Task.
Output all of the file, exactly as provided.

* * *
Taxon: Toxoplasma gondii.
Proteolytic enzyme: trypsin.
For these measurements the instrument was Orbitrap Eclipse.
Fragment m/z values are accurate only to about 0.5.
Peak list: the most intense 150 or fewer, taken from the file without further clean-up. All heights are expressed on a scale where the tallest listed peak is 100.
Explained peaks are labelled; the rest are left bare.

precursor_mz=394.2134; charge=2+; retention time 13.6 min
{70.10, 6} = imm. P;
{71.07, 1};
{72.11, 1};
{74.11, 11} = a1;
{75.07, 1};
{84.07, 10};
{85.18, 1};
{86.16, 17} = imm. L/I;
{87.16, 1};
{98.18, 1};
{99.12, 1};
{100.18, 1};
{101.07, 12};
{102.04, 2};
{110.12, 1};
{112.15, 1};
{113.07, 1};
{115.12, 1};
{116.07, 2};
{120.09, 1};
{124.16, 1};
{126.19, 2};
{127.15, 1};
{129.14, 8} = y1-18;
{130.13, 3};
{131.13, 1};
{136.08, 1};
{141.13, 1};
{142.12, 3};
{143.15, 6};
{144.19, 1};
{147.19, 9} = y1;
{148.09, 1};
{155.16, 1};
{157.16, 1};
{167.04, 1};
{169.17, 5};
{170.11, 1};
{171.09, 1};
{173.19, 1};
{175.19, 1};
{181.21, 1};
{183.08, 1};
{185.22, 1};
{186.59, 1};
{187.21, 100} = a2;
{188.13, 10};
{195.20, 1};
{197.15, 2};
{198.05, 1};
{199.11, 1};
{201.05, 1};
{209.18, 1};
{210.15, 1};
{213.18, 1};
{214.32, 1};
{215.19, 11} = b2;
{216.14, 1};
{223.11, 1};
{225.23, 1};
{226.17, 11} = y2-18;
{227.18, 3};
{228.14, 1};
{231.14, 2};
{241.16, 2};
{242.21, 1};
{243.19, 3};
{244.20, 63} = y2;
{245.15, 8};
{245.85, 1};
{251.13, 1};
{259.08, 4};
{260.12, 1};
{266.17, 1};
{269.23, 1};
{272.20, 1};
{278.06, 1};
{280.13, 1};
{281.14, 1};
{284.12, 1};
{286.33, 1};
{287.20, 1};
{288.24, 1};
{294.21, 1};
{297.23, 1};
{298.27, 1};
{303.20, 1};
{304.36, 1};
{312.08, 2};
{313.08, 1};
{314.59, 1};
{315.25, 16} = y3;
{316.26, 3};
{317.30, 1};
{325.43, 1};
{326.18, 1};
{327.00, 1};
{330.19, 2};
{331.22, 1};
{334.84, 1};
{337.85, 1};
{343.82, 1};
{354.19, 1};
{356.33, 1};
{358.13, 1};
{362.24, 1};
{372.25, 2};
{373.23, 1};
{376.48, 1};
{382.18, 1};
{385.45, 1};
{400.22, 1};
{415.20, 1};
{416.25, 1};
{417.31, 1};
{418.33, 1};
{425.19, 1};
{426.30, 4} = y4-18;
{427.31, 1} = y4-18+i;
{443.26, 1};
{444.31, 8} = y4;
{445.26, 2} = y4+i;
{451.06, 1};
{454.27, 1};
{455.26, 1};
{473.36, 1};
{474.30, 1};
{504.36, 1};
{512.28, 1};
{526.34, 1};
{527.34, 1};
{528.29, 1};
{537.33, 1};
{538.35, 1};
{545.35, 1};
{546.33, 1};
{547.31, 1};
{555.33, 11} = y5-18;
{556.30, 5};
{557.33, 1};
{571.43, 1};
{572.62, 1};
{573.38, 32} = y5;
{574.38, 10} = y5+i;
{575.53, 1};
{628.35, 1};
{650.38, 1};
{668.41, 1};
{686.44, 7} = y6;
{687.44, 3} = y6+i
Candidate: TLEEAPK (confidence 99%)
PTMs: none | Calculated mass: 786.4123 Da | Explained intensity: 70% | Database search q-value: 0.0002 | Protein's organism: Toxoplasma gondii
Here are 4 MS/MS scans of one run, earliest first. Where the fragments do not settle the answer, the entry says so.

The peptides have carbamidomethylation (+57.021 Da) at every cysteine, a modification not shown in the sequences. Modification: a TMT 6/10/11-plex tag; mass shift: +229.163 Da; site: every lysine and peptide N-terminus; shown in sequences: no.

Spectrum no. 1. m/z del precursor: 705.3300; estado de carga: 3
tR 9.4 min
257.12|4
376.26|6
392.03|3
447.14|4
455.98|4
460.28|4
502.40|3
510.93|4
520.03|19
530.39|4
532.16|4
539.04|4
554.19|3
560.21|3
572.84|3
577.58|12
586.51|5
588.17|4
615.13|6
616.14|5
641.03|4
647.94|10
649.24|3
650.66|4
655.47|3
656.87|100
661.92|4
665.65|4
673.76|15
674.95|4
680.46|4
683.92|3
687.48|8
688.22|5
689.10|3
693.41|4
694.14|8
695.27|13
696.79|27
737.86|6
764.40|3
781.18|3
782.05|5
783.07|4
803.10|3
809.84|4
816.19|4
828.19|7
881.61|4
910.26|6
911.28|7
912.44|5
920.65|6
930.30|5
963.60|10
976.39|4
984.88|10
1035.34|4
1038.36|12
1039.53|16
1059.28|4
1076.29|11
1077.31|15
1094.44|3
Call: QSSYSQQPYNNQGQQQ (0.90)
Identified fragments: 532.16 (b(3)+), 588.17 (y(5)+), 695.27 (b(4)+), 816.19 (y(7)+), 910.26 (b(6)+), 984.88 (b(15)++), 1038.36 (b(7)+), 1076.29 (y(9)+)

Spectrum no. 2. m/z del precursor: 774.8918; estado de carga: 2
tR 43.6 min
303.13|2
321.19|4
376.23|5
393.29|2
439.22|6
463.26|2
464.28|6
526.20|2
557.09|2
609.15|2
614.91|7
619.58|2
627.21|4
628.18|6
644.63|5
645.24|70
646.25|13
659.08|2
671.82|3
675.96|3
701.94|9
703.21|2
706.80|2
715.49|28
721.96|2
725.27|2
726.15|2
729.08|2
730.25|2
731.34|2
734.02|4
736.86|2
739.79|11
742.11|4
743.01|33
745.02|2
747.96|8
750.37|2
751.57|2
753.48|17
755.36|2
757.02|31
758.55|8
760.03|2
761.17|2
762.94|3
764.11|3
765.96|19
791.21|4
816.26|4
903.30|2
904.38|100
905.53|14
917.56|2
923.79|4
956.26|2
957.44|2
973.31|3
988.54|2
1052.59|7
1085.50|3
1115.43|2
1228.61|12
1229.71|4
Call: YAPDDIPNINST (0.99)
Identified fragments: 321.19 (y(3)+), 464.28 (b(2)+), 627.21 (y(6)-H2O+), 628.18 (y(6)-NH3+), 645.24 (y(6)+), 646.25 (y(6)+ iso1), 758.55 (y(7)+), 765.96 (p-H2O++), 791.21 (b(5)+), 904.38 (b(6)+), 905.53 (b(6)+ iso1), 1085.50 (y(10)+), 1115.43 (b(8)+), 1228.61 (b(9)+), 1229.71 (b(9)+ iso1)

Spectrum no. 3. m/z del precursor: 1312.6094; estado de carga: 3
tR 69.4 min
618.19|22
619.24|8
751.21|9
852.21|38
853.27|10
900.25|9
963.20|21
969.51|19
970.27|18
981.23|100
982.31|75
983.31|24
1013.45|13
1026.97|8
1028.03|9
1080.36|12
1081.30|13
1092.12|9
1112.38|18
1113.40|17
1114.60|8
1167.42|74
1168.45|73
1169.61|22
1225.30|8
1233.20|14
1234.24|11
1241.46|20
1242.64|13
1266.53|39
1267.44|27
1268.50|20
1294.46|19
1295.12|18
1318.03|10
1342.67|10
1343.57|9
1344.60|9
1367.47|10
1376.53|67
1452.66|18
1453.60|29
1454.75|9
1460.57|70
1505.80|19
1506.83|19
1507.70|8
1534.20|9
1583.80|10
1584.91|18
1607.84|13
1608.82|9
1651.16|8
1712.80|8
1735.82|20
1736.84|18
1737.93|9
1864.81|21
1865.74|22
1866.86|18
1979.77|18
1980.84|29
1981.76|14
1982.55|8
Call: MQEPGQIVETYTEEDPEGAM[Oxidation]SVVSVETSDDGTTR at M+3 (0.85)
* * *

Taxon: Toxoplasma gondii.
Proteolytic enzyme: trypsin.
For these measurements the instrument was Orbitrap Eclipse.
Fragment m/z values are accurate only to about 0.5.
Peak list: the most intense 150 or fewer, taken from the file without further clean-up. All heights are expressed on a scale where the tallest listed peak is 100.
Explained peaks are labelled; the rest are left bare.

precursor_mz=394.2134; charge=2+; retention time 13.6 min
{70.10, 6} = imm. P;
{71.07, 1};
{72.11, 1};
{74.11, 11} = a1;
{75.07, 1};
{84.07, 10};
{85.18, 1};
{86.16, 17} = imm. L/I;
{87.16, 1};
{98.18, 1};
{99.12, 1};
{100.18, 1};
{101.07, 12};
{102.04, 2};
{110.12, 1};
{112.15, 1};
{113.07, 1};
{115.12, 1};
{116.07, 2};
{120.09, 1};
{124.16, 1};
{126.19, 2};
{127.15, 1};
{129.14, 8} = y1-18;
{130.13, 3};
{131.13, 1};
{136.08, 1};
{141.13, 1};
{142.12, 3};
{143.15, 6};
{144.19, 1};
{147.19, 9} = y1;
{148.09, 1};
{155.16, 1};
{157.16, 1};
{167.04, 1};
{169.17, 5};
{170.11, 1};
{171.09, 1};
{173.19, 1};
{175.19, 1};
{181.21, 1};
{183.08, 1};
{185.22, 1};
{186.59, 1};
{187.21, 100} = a2;
{188.13, 10};
{195.20, 1};
{197.15, 2};
{198.05, 1};
{199.11, 1};
{201.05, 1};
{209.18, 1};
{210.15, 1};
{213.18, 1};
{214.32, 1};
{215.19, 11} = b2;
{216.14, 1};
{223.11, 1};
{225.23, 1};
{226.17, 11} = y2-18;
{227.18, 3};
{228.14, 1};
{231.14, 2};
{241.16, 2};
{242.21, 1};
{243.19, 3};
{244.20, 63} = y2;
{245.15, 8};
{245.85, 1};
{251.13, 1};
{259.08, 4};
{260.12, 1};
{266.17, 1};
{269.23, 1};
{272.20, 1};
{278.06, 1};
{280.13, 1};
{281.14, 1};
{284.12, 1};
{286.33, 1};
{287.20, 1};
{288.24, 1};
{294.21, 1};
{297.23, 1};
{298.27, 1};
{303.20, 1};
{304.36, 1};
{312.08, 2};
{313.08, 1};
{314.59, 1};
{315.25, 16} = y3;
{316.26, 3};
{317.30, 1};
{325.43, 1};
{326.18, 1};
{327.00, 1};
{330.19, 2};
{331.22, 1};
{334.84, 1};
{337.85, 1};
{343.82, 1};
{354.19, 1};
{356.33, 1};
{358.13, 1};
{362.24, 1};
{372.25, 2};
{373.23, 1};
{376.48, 1};
{382.18, 1};
{385.45, 1};
{400.22, 1};
{415.20, 1};
{416.25, 1};
{417.31, 1};
{418.33, 1};
{425.19, 1};
{426.30, 4} = y4-18;
{427.31, 1} = y4-18+i;
{443.26, 1};
{444.31, 8} = y4;
{445.26, 2} = y4+i;
{451.06, 1};
{454.27, 1};
{455.26, 1};
{473.36, 1};
{474.30, 1};
{504.36, 1};
{512.28, 1};
{526.34, 1};
{527.34, 1};
{528.29, 1};
{537.33, 1};
{538.35, 1};
{545.35, 1};
{546.33, 1};
{547.31, 1};
{555.33, 11} = y5-18;
{556.30, 5};
{557.33, 1};
{571.43, 1};
{572.62, 1};
{573.38, 32} = y5;
{574.38, 10} = y5+i;
{575.53, 1};
{628.35, 1};
{650.38, 1};
{668.41, 1};
{686.44, 7} = y6;
{687.44, 3} = y6+i
Candidate: TLEEAPK (confidence 99%)
PTMs: none | Calculated mass: 786.4123 Da | Explained intensity: 70% | Database search q-value: 0.0002 | Protein's organism: Toxoplasma gondii
Here are 4 MS/MS scans of one run, earliest first. Where the fragments do not settle the answer, the entry says so.

The peptides have carbamidomethylation (+57.021 Da) at every cysteine, a modification not shown in the sequences. Modification: a TMT 6/10/11-plex tag; mass shift: +229.163 Da; site: every lysine and peptide N-terminus; shown in sequences: no.

Spectrum no. 1. m/z del precursor: 705.3300; estado de carga: 3
tR 9.4 min
257.12|4
376.26|6
392.03|3
447.14|4
455.98|4
460.28|4
502.40|3
510.93|4
520.03|19
530.39|4
532.16|4
539.04|4
554.19|3
560.21|3
572.84|3
577.58|12
586.51|5
588.17|4
615.13|6
616.14|5
641.03|4
647.94|10
649.24|3
650.66|4
655.47|3
656.87|100
661.92|4
665.65|4
673.76|15
674.95|4
680.46|4
683.92|3
687.48|8
688.22|5
689.10|3
693.41|4
694.14|8
695.27|13
696.79|27
737.86|6
764.40|3
781.18|3
782.05|5
783.07|4
803.10|3
809.84|4
816.19|4
828.19|7
881.61|4
910.26|6
911.28|7
912.44|5
920.65|6
930.30|5
963.60|10
976.39|4
984.88|10
1035.34|4
1038.36|12
1039.53|16
1059.28|4
1076.29|11
1077.31|15
1094.44|3
Call: QSSYSQQPYNNQGQQQ (0.90)
Identified fragments: 532.16 (b(3)+), 588.17 (y(5)+), 695.27 (b(4)+), 816.19 (y(7)+), 910.26 (b(6)+), 984.88 (b(15)++), 1038.36 (b(7)+), 1076.29 (y(9)+)

Spectrum no. 2. m/z del precursor: 774.8918; estado de carga: 2
tR 43.6 min
303.13|2
321.19|4
376.23|5
393.29|2
439.22|6
463.26|2
464.28|6
526.20|2
557.09|2
609.15|2
614.91|7
619.58|2
627.21|4
628.18|6
644.63|5
645.24|70
646.25|13
659.08|2
671.82|3
675.96|3
701.94|9
703.21|2
706.80|2
715.49|28
721.96|2
725.27|2
726.15|2
729.08|2
730.25|2
731.34|2
734.02|4
736.86|2
739.79|11
742.11|4
743.01|33
745.02|2
747.96|8
750.37|2
751.57|2
753.48|17
755.36|2
757.02|31
758.55|8
760.03|2
761.17|2
762.94|3
764.11|3
765.96|19
791.21|4
816.26|4
903.30|2
904.38|100
905.53|14
917.56|2
923.79|4
956.26|2
957.44|2
973.31|3
988.54|2
1052.59|7
1085.50|3
1115.43|2
1228.61|12
1229.71|4
Call: YAPDDIPNINST (0.99)
Identified fragments: 321.19 (y(3)+), 464.28 (b(2)+), 627.21 (y(6)-H2O+), 628.18 (y(6)-NH3+), 645.24 (y(6)+), 646.25 (y(6)+ iso1), 758.55 (y(7)+), 765.96 (p-H2O++), 791.21 (b(5)+), 904.38 (b(6)+), 905.53 (b(6)+ iso1), 1085.50 (y(10)+), 1115.43 (b(8)+), 1228.61 (b(9)+), 1229.71 (b(9)+ iso1)

Spectrum no. 3. m/z del precursor: 1312.6094; estado de carga: 3
tR 69.4 min
618.19|22
619.24|8
751.21|9
852.21|38
853.27|10
900.25|9
963.20|21
969.51|19
970.27|18
981.23|100
982.31|75
983.31|24
1013.45|13
1026.97|8
1028.03|9
1080.36|12
1081.30|13
1092.12|9
1112.38|18
1113.40|17
1114.60|8
1167.42|74
1168.45|73
1169.61|22
1225.30|8
1233.20|14
1234.24|11
1241.46|20
1242.64|13
1266.53|39
1267.44|27
1268.50|20
1294.46|19
1295.12|18
1318.03|10
1342.67|10
1343.57|9
1344.60|9
1367.47|10
1376.53|67
1452.66|18
1453.60|29
1454.75|9
1460.57|70
1505.80|19
1506.83|19
1507.70|8
1534.20|9
1583.80|10
1584.91|18
1607.84|13
1608.82|9
1651.16|8
1712.80|8
1735.82|20
1736.84|18
1737.93|9
1864.81|21
1865.74|22
1866.86|18
1979.77|18
1980.84|29
1981.76|14
1982.55|8
Call: MQEPGQIVETYTEEDPEGAM[Oxidation]SVVSVETSDDGTTR at M+3 (0.85)